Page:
It's an immensely useful tool and one we encourage you to use here with Hyde.

Find out more by [visiting the project on GitHub](https://github.com/mojombo/jekyll

One minor improvement I’d make here is setting the layout as a default in the _config.yml rather than specifying it on each post.

defaults:
  -
    scope:
      path: ""
      type: posts
    values:
      layout: post

On the Hugo site we don’t have any posts, instead we have an archetype - a template to create new posts:

+++
Description = ""
Tags = ["Development", "golang"]
Categories = ["Development", "GoLang"]
menu = "main"
+++

The structure is TOML front matter with an empty body for Markdown. The menu = “main” in the front matter adds the post to the sidebar:

<ul class="sidebar-nav">
  <li><a href="{{ .Site.BaseURL }}">Home</a> </li>
  {{ range .Site.Menus.main -}}
    <li><a href="{{.URL}}"> {{ .Name }} </a></li>
   {{- end }}
</ul>
<ul class="sidebar-nav">
  <li><a href="{{ .Site.BaseURL }}">Home</a> </li>
  {{ range .Site.Menus.main -}}
    <li><a href="{{.URL}}"> {{ .Name }} </a></li>
   {{- end }}
</ul>

Where as Jekyll iterates over all pages with a layout of “page” for the sidebar.

{% assign pages_list = site.pages %}
{% for node in pages_list %}
  {% if node.title != null %}
    {% if node.layout == "page" %}
      <a class="sidebar-nav-item{% if page.url == node.url %} active{% endif %}" href="{{ node.url }}">{{ node.title }}</a>
    {% endif %}
  {% endif %}
{% endfor %}

The Hugo site could do with two archetypes, one for a page and one for the post. At the moment, the archetype is in-between. We have posts with tags and categories but no date.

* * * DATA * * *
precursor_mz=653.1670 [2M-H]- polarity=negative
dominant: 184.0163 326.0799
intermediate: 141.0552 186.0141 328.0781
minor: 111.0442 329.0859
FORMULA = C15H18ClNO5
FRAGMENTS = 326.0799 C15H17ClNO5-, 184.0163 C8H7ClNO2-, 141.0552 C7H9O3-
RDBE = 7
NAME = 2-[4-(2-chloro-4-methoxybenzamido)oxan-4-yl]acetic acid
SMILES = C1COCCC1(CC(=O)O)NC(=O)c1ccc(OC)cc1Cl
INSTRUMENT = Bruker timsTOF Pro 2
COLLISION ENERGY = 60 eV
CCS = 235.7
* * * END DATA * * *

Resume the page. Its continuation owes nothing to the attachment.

Post list

On the Jekyll site, the Post list page iterates over the paginated posts and outputs the title, URL, date, and content:

<div class="posts">
  {% for post in paginator.posts %}
  <div class="post">
    <h1 class="post-title">
      <a href="{{ post.url }}">
        {{ post.title }}
      </a>
    </h1>

    <span class="post-date">{{ post.date | date_to_string }}</span>

    {{ post.content }}
  </div>
  {% endfor %}
</div>

There’s also handling of the pagination below the posts.

<div class="pagination">
  {% if paginator.next_page %}
    <a class="pagination-item older" href="{{ site.baseurl }}page{{paginator.next_page}}">Older</a>
  {% else %}
    <span class="pagination-item older">Older</span>
  {% endif %}
  {% if paginator.previous_page %}
    {% if paginator.page == 2 %}
      <a class="pagination-item newer" href="{{ site.baseurl }}">Newer</a>
    {% else %}
      <a class="pagination-item newer" href="{{ site.baseurl }}page{{paginator.previous_page}}">Newer</a>
    {% endif %}
  {% else %}
    <span class="pagination-item newer">Newer</span>
  {% endif %}
</div>

The Hugo post list page is much more simple. It iterates over all the pages on the site and outputs the title, URL, and summary with a date.

{{ define "main" -}}
<div class="posts">
{{ range .Site.RegularPages -}}
<article class="post">
  <h1 class="post-title">
    <a href="{{ .Permalink }}">{{ .Title }}</a>
  </h1>
  <time datetime="{{ .Date.Format "2006-01-02T15:04:05Z0700" }}" class="post-date">{{ .Date.Format "Mon, Jan 2, 2006" }}</time>
  {{ .Summary }}
  {{ if .Truncated }}
  <div class="read-more-link">
    <a href="{{ .RelPermalink }}">Read More…</a>
  </div>
  {{ end }}
</article>
{{- end }}
</div>
{{- end }}

There’s still work to do to get the Hugo site into a usage state for a blog. I need to filter this to only posts and populate the date from the post itself.

Summary

That wraps up the comparison of the Jekyll vs. Hugo Hyde template. It’s always interesting to see implementation differences between static site generators. If you have a template or site you’d like a showcase, reach out to us on Twitter.